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NFL doesn't dance around Tampa laws
By ERNEST HOOPER and KATHRYN WEXLER
© St. Petersburg Times, published January 19, 2001
Baltimore Ravens running back Priest Holmes knows where his team is staying in Tampa for the Super Bowl. And he knows what's across the street.
The Tanga Lounge, billed in some quarters as "one of the top adult entertainment hot spots in Tampa," sits across the Courtney Campbell Parkway from the Hyatt Regency Westshore.
"We've been talking about it," Holmes said. "But we have to stay disciplined and try not to get ourselves in certain traps."
The National Football League is driving that point home by making sure the AFC champion Ravens, NFC champion New York Giants and other visiting players know Tampa officials want to take the Triple X out of their Super Bowl XXXV festivities.
On Tuesday, the league office took the unusual step of providing written warnings to all 31 teams and the players union about Tampa's sex-related entertainment.
The NFL fears a public relations nightmare in which one or more players are arrested at a nightclub with nude dancers. Tampa Police Department officials have made it clear they will enforce an ordinance that bans lap dances, requiring dancers to stay 6 feet from customers.
Since the law went into effect in December 1999, more than 200 arrests have been made, but none has been as high profile as last weekend's arrest of two National Hockey League players, Ted Donato and Tyler Bouck of the Dallas Stars, during a raid at Mons Venus.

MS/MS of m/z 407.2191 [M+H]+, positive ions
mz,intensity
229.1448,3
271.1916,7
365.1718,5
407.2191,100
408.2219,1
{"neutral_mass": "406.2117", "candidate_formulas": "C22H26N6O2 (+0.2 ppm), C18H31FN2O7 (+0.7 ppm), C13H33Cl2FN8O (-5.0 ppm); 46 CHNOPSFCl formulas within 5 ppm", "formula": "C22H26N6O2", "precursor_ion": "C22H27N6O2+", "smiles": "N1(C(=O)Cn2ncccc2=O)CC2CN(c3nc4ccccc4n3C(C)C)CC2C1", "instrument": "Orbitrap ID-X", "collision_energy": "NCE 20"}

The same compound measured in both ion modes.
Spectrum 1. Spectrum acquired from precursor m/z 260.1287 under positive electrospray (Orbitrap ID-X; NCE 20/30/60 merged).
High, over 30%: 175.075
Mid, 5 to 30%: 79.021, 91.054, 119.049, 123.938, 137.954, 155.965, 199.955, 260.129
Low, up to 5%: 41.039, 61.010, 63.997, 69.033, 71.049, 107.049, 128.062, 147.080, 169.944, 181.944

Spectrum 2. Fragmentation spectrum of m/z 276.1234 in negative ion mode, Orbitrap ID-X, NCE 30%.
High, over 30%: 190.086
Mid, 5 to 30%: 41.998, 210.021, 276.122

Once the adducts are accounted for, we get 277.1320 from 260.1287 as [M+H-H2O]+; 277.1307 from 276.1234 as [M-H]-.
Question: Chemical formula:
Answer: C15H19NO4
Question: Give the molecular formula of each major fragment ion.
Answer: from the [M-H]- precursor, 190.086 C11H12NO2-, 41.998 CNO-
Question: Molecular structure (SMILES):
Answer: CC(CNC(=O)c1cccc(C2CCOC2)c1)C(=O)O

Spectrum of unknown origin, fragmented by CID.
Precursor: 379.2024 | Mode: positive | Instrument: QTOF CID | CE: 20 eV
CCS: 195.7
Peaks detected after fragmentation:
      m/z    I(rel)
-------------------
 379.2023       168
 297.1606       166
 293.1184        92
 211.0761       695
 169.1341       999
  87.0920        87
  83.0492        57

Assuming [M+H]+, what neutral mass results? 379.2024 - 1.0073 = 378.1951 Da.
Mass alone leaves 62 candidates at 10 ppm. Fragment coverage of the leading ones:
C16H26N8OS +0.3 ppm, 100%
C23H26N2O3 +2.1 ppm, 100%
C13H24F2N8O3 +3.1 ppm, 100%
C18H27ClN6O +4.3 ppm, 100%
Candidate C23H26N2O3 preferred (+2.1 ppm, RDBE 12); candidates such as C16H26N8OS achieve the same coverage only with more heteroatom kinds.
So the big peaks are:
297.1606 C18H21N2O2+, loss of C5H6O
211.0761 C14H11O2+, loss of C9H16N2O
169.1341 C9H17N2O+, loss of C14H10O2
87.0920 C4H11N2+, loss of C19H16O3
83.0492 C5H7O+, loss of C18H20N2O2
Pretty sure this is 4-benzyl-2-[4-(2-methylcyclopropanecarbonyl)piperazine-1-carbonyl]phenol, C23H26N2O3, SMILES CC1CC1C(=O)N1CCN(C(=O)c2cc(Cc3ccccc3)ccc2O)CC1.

The NFL faxed its teams a St. Petersburg Times article about the hockey players' arrests along with a one-page warning.
Bouck and Donato were released on $250 bail.
"We saw the arrest reports about the hockey players, so we used that as an example of what's going on down there and what kind of bees' nest we're walking into," said Ravens director of player development Earnest Byner, who handles off-the-field issues for the team. "So we're talking to the guys and trying to get them to accept the responsibility, let them know up front what they're dealing with. Then by doing that, hopefully they'll make the proper decision."
NFL spokesman Greg Aiello said he could not recall the last time NFL security had to warn teams about a sex-related issue. The last time the Super Bowl was in Tampa, in 1991, the concern was the Gulf War "and potential impact on the game," Aiello said.
This is not the first time a team has shown concern about Tampa's adult entertainment establishments.
In the regular NFL season, Minnesota Vikings coach Denny Green altered his team's schedule for its trip to Tampa. He reduced the free time allowed to about one hour and required the players to attend a team dinner. In previous trips, the players could have dinner on their own and had several hours of free time before a 9 p.m. team meeting the day before the game.
The New York Times reported Thursday that when the Giants played in the 1991 Super Bowl, team representatives covertly followed several players to make sure they stayed out of trouble. One of the players was linebacker Lawrence Taylor, known for his partying, the New York Times said, citing several people in the NFL with knowledge of that practice.
"You heard rumors that some guys were being followed Super Bowl week," former Giants running back Ottis Anderson, who played in the game, told the New York Times. "But to be honest, I think Lawrence spent most of the time sleeping in his hotel room."
Although the league and the teams have issued warnings this time, Ravens coach Brian Billick said he and his staff can do only so much.
"We're going to tell them about specific areas that are a concern, but these are grown men," Billick said. "All we can do is educate them to the environment they're in. We're going to spend a great deal of time -- and the league will as well -- to make sure that they understand what that environment is because Tampa does have a reputation for that."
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